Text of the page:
High-retrieval precision in content-based image retrieval can be attained by adopting relevance feedback mechanisms. The user marks all the retrieved images as being either relevant or not, then the search engine exploits this relevance feedback to adapt the search to better meet user's needs. The main difficulties in exploiting relevance information are (a) the gap between user perception of similarity and the similarity computed in the feature space used for the representation of image content and (b) the availability of few training data (users typically label a few dozen of images. At present, SVM are extensively used to learn from relevance feedback due to their capability of effectively tackling the above difficulties. As the performances of SVM depend on the tuning of a number of parameters, in this chapter a different approach to relevance feedback is proposed. First, images are represented in the dissimilarity space made up of the dissimilarities from the set of relevant images. Then a relevance score is computed in terms of the distance from the nearest nonrelevant image, and the distance from the nearest relevant one. Images are ranked according to this score and the top k images are displayed. Reported results show that the performances of the proposed approach are comparable to the highest performances that can be attained by SVM by suitably tuning the learning parameters. © 2008 Springer-Verlag Berlin Heidelberg.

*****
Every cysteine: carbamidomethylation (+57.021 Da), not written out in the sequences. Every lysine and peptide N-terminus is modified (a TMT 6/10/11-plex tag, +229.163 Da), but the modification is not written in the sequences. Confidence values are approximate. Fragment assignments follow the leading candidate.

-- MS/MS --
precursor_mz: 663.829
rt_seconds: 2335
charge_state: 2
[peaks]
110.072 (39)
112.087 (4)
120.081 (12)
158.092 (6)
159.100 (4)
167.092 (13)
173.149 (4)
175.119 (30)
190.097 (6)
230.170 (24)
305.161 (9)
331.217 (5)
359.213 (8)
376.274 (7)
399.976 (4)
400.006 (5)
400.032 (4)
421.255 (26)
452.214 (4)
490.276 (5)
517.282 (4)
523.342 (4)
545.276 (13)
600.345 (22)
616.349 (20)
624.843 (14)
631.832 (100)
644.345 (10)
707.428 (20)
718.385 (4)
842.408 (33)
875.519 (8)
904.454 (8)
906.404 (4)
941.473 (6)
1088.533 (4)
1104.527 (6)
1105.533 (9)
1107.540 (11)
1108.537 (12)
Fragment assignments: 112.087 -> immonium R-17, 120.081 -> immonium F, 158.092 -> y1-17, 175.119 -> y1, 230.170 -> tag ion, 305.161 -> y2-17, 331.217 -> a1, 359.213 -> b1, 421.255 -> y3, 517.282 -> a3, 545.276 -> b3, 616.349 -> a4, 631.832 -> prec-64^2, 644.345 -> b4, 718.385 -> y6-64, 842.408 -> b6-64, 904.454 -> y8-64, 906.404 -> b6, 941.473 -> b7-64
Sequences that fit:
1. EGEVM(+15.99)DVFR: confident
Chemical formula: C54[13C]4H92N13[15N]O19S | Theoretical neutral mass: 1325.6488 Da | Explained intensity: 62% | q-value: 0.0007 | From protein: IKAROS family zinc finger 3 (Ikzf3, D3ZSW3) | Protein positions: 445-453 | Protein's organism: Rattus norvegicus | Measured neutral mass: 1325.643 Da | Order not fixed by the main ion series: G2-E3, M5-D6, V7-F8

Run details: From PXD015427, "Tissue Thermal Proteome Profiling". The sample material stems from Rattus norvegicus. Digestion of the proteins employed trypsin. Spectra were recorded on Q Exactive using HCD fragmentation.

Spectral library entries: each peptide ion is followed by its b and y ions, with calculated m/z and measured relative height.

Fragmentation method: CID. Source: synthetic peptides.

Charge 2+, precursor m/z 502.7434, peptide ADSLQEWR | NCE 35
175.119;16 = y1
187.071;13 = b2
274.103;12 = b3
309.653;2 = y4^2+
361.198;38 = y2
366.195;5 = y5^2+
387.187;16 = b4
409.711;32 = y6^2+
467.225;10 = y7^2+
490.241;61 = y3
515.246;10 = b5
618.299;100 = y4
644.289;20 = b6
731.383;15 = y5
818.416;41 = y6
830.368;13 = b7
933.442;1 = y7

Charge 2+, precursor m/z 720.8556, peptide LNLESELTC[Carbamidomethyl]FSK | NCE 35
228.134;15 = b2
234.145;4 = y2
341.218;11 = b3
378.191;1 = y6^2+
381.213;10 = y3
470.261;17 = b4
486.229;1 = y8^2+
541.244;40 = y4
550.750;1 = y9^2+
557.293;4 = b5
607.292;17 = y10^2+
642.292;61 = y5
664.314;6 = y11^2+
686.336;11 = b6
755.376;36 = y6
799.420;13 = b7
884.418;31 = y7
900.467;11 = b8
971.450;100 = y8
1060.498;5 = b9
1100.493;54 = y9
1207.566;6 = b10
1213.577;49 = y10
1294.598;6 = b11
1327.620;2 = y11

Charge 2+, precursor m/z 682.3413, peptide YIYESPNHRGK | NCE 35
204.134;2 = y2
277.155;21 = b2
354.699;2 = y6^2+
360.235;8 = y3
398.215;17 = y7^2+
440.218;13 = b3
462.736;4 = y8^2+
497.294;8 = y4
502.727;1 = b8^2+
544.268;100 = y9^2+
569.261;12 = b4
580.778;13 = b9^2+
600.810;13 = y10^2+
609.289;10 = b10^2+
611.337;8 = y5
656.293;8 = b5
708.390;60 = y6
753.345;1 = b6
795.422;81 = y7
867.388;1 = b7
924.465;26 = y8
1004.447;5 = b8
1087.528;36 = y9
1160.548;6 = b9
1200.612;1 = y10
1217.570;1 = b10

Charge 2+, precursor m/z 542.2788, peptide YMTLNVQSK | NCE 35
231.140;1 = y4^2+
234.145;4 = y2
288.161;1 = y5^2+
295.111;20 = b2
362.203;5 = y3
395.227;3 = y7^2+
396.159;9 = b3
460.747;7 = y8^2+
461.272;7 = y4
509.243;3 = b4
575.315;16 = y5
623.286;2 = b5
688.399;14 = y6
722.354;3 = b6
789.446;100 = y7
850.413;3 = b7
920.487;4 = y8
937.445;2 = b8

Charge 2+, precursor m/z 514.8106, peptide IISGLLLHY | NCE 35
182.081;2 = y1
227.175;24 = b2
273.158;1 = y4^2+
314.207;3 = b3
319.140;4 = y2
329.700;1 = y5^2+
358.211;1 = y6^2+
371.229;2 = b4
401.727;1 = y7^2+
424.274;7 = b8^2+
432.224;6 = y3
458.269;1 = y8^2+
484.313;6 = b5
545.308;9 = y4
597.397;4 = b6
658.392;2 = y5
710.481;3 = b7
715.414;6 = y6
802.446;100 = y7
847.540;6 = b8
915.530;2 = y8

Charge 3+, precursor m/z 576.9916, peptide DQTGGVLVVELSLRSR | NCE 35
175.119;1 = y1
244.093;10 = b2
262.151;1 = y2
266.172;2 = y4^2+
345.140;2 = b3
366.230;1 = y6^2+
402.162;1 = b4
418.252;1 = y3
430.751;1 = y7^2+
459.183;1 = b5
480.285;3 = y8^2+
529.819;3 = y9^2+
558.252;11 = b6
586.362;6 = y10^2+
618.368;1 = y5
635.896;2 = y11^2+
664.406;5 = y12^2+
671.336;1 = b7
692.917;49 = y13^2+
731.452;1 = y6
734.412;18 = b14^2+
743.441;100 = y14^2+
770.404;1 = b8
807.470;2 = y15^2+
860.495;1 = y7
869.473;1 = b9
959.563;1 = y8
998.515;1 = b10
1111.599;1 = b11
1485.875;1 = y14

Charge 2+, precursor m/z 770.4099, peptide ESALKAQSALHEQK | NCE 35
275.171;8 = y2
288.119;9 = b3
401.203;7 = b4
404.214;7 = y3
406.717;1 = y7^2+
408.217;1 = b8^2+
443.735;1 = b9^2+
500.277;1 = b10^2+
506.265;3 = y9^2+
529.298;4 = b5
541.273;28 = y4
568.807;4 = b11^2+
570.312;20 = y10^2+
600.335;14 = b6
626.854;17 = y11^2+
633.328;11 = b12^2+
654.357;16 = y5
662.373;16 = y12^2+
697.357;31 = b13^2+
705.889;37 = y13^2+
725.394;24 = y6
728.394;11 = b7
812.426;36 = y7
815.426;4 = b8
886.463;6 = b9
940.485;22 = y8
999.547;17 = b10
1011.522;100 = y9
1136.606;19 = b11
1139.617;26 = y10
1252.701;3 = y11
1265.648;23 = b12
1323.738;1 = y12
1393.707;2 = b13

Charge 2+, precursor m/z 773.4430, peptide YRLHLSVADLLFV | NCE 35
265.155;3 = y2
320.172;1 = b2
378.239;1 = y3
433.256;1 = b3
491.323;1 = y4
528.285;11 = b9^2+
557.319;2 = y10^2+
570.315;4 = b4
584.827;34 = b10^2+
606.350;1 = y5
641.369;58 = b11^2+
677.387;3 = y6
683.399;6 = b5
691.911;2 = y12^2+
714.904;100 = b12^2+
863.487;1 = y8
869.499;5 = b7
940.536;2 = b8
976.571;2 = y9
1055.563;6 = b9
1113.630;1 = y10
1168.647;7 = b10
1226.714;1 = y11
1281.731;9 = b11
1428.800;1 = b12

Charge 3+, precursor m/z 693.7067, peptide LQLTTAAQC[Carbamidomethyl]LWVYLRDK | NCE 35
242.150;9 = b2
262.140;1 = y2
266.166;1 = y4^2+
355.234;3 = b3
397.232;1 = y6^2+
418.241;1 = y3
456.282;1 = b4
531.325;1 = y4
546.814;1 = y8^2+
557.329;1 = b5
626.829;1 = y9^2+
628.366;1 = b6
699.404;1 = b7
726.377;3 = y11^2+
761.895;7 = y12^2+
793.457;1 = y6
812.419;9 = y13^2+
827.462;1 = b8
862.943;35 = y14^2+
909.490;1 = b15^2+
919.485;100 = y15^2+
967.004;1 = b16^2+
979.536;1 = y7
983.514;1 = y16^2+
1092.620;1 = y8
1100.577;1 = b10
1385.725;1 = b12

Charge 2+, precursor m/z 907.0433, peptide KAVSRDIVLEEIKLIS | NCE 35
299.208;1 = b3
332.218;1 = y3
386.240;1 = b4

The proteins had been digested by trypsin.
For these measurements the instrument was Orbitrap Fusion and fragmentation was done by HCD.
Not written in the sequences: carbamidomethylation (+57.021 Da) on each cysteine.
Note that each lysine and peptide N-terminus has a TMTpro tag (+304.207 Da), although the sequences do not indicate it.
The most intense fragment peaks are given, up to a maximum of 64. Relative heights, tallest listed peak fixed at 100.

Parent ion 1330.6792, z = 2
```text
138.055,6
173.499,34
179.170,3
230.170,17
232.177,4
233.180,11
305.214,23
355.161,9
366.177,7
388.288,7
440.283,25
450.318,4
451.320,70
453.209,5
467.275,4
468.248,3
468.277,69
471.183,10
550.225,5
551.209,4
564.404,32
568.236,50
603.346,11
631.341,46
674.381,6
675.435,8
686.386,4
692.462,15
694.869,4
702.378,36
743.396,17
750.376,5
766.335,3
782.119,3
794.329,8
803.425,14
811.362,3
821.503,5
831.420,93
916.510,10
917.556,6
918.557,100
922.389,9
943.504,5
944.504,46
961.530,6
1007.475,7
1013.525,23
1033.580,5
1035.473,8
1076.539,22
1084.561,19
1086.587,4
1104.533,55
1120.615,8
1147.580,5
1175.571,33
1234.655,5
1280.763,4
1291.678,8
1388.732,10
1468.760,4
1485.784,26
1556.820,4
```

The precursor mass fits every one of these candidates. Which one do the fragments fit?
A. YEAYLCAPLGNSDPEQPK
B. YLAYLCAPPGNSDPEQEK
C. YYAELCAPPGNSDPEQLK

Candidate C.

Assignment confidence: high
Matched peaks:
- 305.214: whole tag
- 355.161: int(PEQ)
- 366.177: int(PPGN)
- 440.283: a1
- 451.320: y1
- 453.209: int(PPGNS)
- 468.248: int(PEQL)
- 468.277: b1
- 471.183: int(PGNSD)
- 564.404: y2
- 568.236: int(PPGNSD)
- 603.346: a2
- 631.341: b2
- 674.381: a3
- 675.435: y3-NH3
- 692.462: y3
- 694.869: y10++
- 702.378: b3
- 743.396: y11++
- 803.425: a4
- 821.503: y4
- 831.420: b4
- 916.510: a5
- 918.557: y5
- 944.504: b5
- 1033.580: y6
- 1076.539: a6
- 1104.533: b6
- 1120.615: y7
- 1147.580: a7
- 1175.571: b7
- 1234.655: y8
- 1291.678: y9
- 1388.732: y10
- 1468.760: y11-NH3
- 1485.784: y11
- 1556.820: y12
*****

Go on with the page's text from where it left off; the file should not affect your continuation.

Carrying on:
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|Titolo:||Instance-based relevance feedback in image retrieval using dissimilarity spaces|
|Data di pubblicazione:||2008|
|Tipologia:||2.1 Contributo in volume (Capitolo o Saggio)|